New Pricing Strategy Protects Color Printer Margins

Solution providers now can sell the benefits of low-cost color without sacrificing profits.


It’s no secret that for the past few years, prices for color printers and multifunction products (MFPs) and their consumables have been steadily falling. A recent color page-printer forecast by technology researcher IDC documented a drop in hardware prices of more than 64 percent between 2002 and 2006. IDC expects declines will continue at least through 2011, with a projected total decrease of about 24 percent compared with two years ago.

That’s a mixed blessing for solution providers. On one hand, it makes color an easier sell to end users who traditionally felt sticker shock when they compared color hardware to cheaper monochrome devices. The flip side is color margin erosion, once a source of relief from ever-declining profit percentages with monochrome. Unfortunately, today’s color devices are experiencing the same downward margin pressures, as resellers are forced to compete for sales by dropping their selling prices.

Now, Xerox is taking a new tack that bucks the trend for ever-cheaper color hardware and as a result offers a way to stabilize margins. The company actually increased the base price of its solid-ink 8860 printers and 8860 MFPs, while reducing the cost of consumables. The price premium for its color ink when compared to black cartridges is approximately a third higher, a much narrower price difference than what competitors offer. “Xerox raised the printer price high enough that we don’t have to make all of our money on supplies,” says Shell Haffner, worldwide solid-ink product manager for Xerox. “This means end users can print a page in monochrome or they can print that page in color, and it’s about the same price, or what we call color for the price of black-and-white.”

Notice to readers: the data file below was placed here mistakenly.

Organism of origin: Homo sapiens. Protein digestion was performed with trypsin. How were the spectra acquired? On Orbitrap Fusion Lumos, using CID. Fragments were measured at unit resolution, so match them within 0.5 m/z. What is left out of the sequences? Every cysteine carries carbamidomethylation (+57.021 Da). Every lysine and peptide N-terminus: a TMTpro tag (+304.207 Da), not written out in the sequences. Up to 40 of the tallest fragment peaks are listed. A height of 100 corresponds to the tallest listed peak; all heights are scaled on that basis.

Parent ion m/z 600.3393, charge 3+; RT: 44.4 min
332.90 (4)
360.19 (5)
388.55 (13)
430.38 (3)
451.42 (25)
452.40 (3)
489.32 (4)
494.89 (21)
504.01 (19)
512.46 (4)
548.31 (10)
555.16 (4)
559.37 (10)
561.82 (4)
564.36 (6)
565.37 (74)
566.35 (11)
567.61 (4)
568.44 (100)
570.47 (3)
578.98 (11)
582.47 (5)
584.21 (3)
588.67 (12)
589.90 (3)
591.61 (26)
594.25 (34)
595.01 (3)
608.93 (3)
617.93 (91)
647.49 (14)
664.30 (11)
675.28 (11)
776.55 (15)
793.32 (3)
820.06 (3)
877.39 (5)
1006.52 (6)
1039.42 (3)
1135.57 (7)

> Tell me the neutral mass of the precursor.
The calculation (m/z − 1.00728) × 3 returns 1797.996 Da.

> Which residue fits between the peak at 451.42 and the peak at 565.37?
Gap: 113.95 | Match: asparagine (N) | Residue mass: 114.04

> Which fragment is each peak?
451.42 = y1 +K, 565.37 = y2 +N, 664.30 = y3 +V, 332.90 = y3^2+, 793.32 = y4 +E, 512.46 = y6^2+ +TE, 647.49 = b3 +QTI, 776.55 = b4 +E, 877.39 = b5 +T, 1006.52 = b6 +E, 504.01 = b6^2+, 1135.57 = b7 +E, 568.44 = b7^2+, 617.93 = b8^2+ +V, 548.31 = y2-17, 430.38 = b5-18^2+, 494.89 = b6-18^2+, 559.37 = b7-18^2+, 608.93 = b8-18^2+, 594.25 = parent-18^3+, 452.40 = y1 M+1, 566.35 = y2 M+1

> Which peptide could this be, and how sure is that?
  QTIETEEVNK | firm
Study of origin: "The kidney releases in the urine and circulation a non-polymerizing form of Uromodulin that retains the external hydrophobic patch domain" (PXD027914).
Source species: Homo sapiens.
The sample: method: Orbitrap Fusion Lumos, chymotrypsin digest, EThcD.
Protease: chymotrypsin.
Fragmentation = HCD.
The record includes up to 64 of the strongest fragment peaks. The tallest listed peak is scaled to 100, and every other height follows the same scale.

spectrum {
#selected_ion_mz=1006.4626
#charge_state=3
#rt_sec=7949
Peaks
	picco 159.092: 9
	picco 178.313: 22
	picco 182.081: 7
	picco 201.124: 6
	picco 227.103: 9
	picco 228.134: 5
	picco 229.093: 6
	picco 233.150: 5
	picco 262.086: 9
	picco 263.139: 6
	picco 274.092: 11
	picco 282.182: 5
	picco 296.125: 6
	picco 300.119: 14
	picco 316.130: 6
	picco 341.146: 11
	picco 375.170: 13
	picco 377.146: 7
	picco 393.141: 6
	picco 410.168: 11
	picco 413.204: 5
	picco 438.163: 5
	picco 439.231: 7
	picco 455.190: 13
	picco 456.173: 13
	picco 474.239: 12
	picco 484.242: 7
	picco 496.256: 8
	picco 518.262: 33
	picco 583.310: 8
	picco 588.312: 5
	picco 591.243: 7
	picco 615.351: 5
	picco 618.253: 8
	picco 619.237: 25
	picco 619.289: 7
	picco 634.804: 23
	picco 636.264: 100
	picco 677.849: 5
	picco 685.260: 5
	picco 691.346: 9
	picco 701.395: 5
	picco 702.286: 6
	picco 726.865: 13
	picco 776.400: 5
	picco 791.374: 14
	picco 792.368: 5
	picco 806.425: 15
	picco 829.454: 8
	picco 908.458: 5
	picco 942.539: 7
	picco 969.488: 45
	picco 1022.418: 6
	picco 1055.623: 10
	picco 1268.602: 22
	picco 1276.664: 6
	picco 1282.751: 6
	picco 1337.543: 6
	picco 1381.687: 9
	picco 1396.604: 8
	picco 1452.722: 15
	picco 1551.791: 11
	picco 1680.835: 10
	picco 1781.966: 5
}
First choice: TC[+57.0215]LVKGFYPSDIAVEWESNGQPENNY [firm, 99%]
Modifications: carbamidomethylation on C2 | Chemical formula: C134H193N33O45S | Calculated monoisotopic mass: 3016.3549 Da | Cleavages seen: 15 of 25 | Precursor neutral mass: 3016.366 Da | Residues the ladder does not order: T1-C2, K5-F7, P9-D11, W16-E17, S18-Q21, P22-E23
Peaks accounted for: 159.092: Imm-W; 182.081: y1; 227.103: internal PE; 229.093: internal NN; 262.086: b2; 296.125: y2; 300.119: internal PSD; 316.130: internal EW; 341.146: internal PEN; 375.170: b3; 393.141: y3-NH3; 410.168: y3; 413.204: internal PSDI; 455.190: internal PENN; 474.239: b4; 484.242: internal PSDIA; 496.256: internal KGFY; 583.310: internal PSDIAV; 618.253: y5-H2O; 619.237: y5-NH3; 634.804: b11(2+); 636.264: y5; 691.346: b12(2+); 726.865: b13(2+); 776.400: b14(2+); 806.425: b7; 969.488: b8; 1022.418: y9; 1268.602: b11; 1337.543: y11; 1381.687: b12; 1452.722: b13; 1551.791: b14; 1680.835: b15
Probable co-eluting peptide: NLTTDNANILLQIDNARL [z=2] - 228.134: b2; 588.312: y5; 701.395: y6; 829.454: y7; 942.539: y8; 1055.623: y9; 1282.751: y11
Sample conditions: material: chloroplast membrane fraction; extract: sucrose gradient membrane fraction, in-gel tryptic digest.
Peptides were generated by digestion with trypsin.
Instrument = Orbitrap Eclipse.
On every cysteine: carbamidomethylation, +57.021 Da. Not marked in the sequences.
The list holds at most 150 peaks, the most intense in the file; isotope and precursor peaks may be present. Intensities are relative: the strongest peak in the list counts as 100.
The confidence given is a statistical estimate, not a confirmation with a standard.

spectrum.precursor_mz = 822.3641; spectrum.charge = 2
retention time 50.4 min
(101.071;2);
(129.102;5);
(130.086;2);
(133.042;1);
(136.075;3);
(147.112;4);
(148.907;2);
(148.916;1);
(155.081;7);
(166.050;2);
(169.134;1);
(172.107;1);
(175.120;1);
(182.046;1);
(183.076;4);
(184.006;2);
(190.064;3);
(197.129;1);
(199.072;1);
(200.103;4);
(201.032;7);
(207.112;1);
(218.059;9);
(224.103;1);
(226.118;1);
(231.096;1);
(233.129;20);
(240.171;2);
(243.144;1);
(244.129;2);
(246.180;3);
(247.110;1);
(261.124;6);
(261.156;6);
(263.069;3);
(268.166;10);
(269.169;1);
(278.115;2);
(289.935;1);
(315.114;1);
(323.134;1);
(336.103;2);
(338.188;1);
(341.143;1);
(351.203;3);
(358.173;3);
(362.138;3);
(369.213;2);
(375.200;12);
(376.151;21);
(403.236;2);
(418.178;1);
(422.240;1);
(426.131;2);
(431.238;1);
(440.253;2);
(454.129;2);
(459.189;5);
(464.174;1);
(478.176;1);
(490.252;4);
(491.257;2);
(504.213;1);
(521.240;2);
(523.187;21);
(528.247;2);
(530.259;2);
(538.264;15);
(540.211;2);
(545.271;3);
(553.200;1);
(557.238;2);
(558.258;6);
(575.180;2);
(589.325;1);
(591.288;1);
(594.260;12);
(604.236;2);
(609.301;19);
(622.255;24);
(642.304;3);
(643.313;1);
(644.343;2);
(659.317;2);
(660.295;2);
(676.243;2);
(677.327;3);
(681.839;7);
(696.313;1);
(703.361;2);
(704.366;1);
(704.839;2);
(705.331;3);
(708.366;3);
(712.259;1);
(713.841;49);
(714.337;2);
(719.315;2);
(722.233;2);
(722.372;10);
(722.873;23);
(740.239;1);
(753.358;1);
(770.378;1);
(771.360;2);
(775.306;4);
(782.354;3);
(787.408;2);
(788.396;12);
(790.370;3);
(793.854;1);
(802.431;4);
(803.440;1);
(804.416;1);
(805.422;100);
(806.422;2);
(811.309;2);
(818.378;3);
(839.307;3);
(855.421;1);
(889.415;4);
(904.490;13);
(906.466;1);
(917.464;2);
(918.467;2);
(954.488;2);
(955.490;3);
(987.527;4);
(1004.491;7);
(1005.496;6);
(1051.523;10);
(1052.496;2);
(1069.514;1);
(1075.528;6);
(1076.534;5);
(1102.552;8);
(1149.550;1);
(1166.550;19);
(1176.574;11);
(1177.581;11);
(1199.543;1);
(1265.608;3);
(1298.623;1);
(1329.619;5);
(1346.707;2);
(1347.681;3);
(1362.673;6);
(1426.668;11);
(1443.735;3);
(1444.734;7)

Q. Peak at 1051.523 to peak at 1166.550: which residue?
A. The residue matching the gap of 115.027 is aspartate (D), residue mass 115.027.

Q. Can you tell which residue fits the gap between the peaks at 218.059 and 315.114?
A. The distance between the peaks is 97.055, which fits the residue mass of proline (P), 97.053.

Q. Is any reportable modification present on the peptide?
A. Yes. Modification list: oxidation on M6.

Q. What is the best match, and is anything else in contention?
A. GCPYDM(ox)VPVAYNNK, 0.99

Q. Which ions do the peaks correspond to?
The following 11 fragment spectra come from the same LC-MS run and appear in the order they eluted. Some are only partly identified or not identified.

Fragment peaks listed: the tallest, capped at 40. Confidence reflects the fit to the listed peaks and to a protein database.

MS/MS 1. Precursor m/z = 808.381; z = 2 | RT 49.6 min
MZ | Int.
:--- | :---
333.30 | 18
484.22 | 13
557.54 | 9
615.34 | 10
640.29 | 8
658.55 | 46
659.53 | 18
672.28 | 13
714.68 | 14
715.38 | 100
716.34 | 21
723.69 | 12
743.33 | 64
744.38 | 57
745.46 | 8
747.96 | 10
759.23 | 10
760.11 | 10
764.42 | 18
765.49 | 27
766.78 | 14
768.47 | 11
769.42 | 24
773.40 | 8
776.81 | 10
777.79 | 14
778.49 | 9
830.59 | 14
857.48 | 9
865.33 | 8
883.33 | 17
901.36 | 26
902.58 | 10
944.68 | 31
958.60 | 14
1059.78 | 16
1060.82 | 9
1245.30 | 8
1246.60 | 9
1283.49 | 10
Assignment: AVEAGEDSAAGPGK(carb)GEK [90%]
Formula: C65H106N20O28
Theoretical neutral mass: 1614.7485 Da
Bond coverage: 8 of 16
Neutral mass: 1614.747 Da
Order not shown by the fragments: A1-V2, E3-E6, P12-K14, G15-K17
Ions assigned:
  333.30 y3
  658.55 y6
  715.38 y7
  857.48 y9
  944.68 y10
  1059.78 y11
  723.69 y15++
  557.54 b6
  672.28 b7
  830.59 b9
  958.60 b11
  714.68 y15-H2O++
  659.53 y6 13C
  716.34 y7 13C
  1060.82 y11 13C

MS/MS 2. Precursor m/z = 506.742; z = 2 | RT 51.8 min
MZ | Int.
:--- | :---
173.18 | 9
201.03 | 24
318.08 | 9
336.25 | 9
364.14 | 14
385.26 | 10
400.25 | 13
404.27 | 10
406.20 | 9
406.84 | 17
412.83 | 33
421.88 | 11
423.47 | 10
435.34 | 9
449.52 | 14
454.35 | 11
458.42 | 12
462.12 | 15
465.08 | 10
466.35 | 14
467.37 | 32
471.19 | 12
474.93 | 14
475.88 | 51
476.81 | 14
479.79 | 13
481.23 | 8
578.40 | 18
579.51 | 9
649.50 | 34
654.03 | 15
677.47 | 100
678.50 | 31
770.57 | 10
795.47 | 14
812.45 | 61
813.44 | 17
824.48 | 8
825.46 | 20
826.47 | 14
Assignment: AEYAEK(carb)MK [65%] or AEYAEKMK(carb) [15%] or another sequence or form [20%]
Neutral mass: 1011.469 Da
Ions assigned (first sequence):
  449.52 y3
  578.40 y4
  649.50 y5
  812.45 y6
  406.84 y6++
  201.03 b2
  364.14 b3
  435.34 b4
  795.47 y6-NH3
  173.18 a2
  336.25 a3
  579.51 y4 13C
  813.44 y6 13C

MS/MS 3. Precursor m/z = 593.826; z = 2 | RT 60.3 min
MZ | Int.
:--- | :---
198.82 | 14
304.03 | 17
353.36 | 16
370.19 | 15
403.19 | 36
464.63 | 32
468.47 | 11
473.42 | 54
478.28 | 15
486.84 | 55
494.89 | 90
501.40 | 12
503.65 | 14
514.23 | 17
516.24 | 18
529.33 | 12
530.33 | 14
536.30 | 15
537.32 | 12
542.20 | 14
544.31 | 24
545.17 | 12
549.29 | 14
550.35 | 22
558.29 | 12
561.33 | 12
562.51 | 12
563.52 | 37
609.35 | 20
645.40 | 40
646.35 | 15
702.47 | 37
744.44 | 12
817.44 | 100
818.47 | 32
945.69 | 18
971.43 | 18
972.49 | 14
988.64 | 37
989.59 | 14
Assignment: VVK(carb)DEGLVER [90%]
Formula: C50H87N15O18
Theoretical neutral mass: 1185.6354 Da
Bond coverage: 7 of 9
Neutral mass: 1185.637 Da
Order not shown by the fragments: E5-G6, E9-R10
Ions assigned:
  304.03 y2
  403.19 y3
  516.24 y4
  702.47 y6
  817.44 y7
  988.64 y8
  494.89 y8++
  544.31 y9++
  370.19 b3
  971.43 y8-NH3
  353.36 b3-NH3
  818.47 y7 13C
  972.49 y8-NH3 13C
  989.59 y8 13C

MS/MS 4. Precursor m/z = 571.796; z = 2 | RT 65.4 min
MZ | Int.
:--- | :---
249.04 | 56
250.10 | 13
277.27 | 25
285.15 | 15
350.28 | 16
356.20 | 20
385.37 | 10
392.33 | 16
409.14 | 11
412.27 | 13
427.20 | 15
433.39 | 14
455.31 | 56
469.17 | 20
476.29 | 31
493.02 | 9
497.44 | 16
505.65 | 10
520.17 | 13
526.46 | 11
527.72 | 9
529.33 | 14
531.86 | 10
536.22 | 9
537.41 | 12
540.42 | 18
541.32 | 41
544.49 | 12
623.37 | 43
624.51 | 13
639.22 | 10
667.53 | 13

In alternative pricing schemes, solution providers make a relatively small profit on the hardware while aiming to cash in on selling the supplies. But with the 8860 pricing, solution providers make about four times more margin than with competing hardware, Haffner says.

Answering TCO Concerns

The new strategy addresses a key concern of end users who question the high cost of color consumables. These customers are more likely to see the larger expense picture and understand that even if their upfront hardware investment may be higher than with a competing product, the total cost of ownership (TCO) of the devices makes them more attractive.

“This approach is something a solution provider can have in the tool kit to convince customers that color can be a good deal,” says Haffner. “Some companies may be attracted by the lower hardware price, but they are paying for it in the supplies, and now they are actually starting to realize this. A competitor just launched a rash of products, and it actually increased the cost of supplies again, so if you look at even a low-priced product in the sub-$300 range, you end up paying quite a lot for the use of that device as far as supplies are concerned.”

Haffner estimates that over a four-year period, end users can save 50 percent when they factor in supplies and hardware. To help solution providers sell this TCO message, Xerox offers a calculator that graphs lifetime costs of 8860 products (www.office.xerox.com/printing-ink-costs/enus.html). The interactive tool lets users plug in variables such as page volumes and document type, and displays cost savings for each year of the printer’s or MFP’s lifetime.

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